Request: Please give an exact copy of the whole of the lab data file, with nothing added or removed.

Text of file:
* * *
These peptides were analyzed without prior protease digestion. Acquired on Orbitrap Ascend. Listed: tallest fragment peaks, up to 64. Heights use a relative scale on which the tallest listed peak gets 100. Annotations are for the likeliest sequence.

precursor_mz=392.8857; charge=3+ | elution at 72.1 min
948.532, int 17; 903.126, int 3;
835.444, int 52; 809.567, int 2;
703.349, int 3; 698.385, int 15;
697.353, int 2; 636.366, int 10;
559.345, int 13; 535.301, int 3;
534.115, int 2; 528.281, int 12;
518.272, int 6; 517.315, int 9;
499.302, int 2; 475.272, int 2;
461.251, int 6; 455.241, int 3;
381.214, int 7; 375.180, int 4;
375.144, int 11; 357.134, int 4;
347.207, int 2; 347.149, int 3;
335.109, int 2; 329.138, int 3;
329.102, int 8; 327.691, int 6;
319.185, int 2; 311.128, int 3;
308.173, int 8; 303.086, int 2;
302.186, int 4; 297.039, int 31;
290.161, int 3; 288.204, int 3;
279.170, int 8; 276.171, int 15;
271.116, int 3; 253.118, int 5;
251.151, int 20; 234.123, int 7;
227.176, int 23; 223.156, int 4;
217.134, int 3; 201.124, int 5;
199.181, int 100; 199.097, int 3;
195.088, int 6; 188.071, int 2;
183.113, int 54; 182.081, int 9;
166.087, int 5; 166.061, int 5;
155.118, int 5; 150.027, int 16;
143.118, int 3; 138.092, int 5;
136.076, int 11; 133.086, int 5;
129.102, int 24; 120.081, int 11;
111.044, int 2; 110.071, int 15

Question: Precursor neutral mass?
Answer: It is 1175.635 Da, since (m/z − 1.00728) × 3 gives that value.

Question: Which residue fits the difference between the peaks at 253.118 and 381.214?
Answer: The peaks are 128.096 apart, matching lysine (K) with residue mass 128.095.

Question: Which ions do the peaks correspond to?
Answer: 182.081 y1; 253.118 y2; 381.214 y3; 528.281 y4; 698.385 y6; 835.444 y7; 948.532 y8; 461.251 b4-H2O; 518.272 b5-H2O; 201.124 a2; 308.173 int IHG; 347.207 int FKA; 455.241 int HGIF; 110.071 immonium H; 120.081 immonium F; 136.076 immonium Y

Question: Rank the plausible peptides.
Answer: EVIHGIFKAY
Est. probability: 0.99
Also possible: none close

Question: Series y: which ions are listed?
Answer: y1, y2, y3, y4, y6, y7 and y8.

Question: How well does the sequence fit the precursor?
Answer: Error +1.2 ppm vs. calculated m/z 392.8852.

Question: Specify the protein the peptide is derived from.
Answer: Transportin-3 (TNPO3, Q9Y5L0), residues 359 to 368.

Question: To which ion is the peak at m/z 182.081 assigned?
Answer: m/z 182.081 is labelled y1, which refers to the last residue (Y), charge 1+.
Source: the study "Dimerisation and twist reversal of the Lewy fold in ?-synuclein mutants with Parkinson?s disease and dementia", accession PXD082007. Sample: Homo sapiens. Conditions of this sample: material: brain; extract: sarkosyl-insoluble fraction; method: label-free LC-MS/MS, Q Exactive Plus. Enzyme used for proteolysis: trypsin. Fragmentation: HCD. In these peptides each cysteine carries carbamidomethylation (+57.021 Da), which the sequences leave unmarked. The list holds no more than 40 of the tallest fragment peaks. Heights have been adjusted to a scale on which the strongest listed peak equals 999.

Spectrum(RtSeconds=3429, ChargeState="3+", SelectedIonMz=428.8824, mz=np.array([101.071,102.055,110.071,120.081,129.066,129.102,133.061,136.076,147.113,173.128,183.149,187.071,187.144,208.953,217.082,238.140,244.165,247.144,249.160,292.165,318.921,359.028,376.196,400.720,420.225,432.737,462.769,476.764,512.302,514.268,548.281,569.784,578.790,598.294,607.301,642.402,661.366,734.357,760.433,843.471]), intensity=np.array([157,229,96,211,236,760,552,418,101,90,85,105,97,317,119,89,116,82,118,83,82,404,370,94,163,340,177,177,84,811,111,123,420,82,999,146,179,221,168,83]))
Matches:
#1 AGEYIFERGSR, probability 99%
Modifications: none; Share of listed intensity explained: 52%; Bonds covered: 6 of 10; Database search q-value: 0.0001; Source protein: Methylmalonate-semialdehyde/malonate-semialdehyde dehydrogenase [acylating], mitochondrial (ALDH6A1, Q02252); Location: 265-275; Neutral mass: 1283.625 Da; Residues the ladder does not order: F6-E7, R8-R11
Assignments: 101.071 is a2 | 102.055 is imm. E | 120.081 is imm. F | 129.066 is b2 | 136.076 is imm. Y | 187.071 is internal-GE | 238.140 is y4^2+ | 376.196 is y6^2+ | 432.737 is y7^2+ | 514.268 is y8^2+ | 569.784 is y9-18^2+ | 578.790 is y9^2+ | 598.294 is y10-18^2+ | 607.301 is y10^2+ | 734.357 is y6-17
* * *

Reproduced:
These peptides were analyzed without prior protease digestion. Acquired on Orbitrap Ascend. Listed: tallest fragment peaks, up to 64. Heights use a relative scale on which the tallest listed peak gets 100. Annotations are for the likeliest sequence.

precursor_mz=392.8857; charge=3+ | elution at 72.1 min
948.532, int 17; 903.126, int 3;
835.444, int 52; 809.567, int 2;
703.349, int 3; 698.385, int 15;
697.353, int 2; 636.366, int 10;
559.345, int 13; 535.301, int 3;
534.115, int 2; 528.281, int 12;
518.272, int 6; 517.315, int 9;
499.302, int 2; 475.272, int 2;
461.251, int 6; 455.241, int 3;
381.214, int 7; 375.180, int 4;
375.144, int 11; 357.134, int 4;
347.207, int 2; 347.149, int 3;
335.109, int 2; 329.138, int 3;
329.102, int 8; 327.691, int 6;
319.185, int 2; 311.128, int 3;
308.173, int 8; 303.086, int 2;
302.186, int 4; 297.039, int 31;
290.161, int 3; 288.204, int 3;
279.170, int 8; 276.171, int 15;
271.116, int 3; 253.118, int 5;
251.151, int 20; 234.123, int 7;
227.176, int 23; 223.156, int 4;
217.134, int 3; 201.124, int 5;
199.181, int 100; 199.097, int 3;
195.088, int 6; 188.071, int 2;
183.113, int 54; 182.081, int 9;
166.087, int 5; 166.061, int 5;
155.118, int 5; 150.027, int 16;
143.118, int 3; 138.092, int 5;
136.076, int 11; 133.086, int 5;
129.102, int 24; 120.081, int 11;
111.044, int 2; 110.071, int 15

Question: Precursor neutral mass?
Answer: It is 1175.635 Da, since (m/z − 1.00728) × 3 gives that value.

Question: Which residue fits the difference between the peaks at 253.118 and 381.214?
Answer: The peaks are 128.096 apart, matching lysine (K) with residue mass 128.095.

Question: Which ions do the peaks correspond to?
Answer: 182.081 y1; 253.118 y2; 381.214 y3; 528.281 y4; 698.385 y6; 835.444 y7; 948.532 y8; 461.251 b4-H2O; 518.272 b5-H2O; 201.124 a2; 308.173 int IHG; 347.207 int FKA; 455.241 int HGIF; 110.071 immonium H; 120.081 immonium F; 136.076 immonium Y

Question: Rank the plausible peptides.
Answer: EVIHGIFKAY
Est. probability: 0.99
Also possible: none close

Question: Series y: which ions are listed?
Answer: y1, y2, y3, y4, y6, y7 and y8.

Question: How well does the sequence fit the precursor?
Answer: Error +1.2 ppm vs. calculated m/z 392.8852.

Question: Specify the protein the peptide is derived from.
Answer: Transportin-3 (TNPO3, Q9Y5L0), residues 359 to 368.

Question: To which ion is the peak at m/z 182.081 assigned?
Answer: m/z 182.081 is labelled y1, which refers to the last residue (Y), charge 1+.
Source: the study "Dimerisation and twist reversal of the Lewy fold in ?-synuclein mutants with Parkinson?s disease and dementia", accession PXD082007. Sample: Homo sapiens. Conditions of this sample: material: brain; extract: sarkosyl-insoluble fraction; method: label-free LC-MS/MS, Q Exactive Plus. Enzyme used for proteolysis: trypsin. Fragmentation: HCD. In these peptides each cysteine carries carbamidomethylation (+57.021 Da), which the sequences leave unmarked. The list holds no more than 40 of the tallest fragment peaks. Heights have been adjusted to a scale on which the strongest listed peak equals 999.

Spectrum(RtSeconds=3429, ChargeState="3+", SelectedIonMz=428.8824, mz=np.array([101.071,102.055,110.071,120.081,129.066,129.102,133.061,136.076,147.113,173.128,183.149,187.071,187.144,208.953,217.082,238.140,244.165,247.144,249.160,292.165,318.921,359.028,376.196,400.720,420.225,432.737,462.769,476.764,512.302,514.268,548.281,569.784,578.790,598.294,607.301,642.402,661.366,734.357,760.433,843.471]), intensity=np.array([157,229,96,211,236,760,552,418,101,90,85,105,97,317,119,89,116,82,118,83,82,404,370,94,163,340,177,177,84,811,111,123,420,82,999,146,179,221,168,83]))
Matches:
#1 AGEYIFERGSR, probability 99%
Modifications: none; Share of listed intensity explained: 52%; Bonds covered: 6 of 10; Database search q-value: 0.0001; Source protein: Methylmalonate-semialdehyde/malonate-semialdehyde dehydrogenase [acylating], mitochondrial (ALDH6A1, Q02252); Location: 265-275; Neutral mass: 1283.625 Da; Residues the ladder does not order: F6-E7, R8-R11
Assignments: 101.071 is a2 | 102.055 is imm. E | 120.081 is imm. F | 129.066 is b2 | 136.076 is imm. Y | 187.071 is internal-GE | 238.140 is y4^2+ | 376.196 is y6^2+ | 432.737 is y7^2+ | 514.268 is y8^2+ | 569.784 is y9-18^2+ | 578.790 is y9^2+ | 598.294 is y10-18^2+ | 607.301 is y10^2+ | 734.357 is y6-17